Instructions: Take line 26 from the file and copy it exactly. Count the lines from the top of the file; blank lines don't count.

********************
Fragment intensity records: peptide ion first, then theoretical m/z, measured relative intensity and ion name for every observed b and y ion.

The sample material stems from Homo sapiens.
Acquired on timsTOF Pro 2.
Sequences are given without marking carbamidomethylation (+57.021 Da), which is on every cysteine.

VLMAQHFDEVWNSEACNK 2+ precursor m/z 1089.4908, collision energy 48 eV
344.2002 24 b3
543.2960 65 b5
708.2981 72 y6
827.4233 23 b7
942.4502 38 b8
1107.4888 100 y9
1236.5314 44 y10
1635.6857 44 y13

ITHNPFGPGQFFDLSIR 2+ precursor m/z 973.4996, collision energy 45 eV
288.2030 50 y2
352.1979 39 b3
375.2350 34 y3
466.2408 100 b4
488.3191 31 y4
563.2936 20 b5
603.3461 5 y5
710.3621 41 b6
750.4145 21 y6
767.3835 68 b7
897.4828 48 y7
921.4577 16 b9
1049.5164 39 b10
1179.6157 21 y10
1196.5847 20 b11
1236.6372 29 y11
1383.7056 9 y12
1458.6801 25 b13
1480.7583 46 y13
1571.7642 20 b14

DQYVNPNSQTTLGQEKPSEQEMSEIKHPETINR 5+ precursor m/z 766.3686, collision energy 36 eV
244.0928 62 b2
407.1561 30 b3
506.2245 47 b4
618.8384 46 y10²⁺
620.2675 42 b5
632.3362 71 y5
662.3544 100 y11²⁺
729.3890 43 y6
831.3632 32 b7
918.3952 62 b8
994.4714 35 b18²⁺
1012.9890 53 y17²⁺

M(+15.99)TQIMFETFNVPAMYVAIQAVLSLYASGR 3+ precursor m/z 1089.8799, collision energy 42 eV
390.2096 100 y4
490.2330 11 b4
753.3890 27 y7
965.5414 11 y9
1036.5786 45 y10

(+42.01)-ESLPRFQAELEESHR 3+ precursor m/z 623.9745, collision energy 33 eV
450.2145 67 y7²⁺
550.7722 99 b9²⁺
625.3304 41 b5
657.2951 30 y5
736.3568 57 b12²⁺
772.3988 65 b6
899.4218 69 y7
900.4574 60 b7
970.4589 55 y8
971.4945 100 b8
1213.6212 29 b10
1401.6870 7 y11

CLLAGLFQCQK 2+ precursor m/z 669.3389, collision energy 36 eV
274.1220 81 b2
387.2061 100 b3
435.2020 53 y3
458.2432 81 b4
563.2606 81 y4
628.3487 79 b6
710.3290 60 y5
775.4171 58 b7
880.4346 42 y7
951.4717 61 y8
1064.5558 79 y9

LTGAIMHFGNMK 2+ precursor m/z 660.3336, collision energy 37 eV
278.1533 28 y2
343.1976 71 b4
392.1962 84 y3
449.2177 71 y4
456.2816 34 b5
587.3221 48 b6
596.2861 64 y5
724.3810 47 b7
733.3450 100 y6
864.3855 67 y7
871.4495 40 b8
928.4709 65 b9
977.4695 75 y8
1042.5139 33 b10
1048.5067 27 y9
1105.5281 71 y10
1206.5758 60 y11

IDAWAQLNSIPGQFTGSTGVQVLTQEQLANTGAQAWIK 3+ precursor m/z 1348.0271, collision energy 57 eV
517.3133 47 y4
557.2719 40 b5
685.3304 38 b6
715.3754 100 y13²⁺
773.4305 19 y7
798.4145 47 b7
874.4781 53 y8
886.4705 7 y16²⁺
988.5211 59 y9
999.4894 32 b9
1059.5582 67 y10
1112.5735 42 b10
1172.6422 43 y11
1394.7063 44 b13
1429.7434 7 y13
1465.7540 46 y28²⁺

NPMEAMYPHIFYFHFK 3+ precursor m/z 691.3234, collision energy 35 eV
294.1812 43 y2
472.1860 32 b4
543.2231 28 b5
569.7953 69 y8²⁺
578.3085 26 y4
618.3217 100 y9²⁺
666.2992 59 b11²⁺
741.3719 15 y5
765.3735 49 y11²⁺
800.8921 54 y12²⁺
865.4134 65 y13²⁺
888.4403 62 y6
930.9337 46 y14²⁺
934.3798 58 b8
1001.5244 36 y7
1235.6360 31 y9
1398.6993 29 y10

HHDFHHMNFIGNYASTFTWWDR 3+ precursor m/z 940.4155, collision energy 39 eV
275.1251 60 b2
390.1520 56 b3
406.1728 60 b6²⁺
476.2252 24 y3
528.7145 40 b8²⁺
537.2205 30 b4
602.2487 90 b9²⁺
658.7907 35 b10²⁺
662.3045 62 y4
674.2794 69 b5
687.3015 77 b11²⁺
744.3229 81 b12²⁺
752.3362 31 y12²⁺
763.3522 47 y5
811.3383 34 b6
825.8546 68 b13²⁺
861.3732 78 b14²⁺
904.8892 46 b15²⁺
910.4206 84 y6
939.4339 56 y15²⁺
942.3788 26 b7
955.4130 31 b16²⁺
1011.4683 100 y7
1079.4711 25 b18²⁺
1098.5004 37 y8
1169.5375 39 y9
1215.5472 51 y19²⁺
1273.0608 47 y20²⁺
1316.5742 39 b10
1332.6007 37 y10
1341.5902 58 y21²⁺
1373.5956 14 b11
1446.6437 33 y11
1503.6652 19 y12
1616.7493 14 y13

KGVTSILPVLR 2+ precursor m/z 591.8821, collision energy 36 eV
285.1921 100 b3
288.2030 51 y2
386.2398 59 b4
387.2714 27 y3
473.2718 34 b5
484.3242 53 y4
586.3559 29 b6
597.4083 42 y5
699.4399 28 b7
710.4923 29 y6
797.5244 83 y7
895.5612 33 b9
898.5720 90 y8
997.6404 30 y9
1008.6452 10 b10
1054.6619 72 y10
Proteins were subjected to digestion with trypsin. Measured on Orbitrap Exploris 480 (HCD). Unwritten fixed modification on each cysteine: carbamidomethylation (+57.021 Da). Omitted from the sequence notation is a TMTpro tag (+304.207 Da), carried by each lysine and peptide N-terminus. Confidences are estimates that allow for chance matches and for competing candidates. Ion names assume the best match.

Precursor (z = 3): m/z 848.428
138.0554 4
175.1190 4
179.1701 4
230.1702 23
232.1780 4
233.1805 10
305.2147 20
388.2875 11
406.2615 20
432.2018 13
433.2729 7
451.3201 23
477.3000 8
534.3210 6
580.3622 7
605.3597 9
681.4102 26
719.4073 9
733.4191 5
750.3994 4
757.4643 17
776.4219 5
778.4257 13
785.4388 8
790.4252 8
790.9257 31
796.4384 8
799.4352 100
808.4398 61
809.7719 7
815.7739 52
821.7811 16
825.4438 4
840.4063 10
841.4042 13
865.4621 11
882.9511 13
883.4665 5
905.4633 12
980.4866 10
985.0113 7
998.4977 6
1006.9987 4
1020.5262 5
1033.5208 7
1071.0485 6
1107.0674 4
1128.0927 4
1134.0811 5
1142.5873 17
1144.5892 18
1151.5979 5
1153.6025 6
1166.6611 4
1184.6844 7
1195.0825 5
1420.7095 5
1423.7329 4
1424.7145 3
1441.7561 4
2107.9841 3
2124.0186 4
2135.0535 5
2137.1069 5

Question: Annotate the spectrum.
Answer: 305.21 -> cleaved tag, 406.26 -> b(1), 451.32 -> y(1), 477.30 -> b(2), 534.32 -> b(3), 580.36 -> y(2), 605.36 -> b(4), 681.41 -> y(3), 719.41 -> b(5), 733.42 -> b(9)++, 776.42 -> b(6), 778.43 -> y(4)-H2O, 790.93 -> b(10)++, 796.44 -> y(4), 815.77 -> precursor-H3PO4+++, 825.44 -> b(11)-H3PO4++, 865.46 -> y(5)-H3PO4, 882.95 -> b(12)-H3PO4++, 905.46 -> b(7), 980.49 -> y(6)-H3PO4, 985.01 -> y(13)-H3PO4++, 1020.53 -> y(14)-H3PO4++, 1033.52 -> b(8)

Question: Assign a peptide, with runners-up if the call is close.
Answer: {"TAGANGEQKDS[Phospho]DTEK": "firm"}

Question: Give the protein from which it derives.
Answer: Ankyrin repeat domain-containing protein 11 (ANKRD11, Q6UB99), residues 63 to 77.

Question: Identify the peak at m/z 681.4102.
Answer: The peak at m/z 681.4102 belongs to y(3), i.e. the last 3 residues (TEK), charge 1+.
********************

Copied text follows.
921.4577 16 b9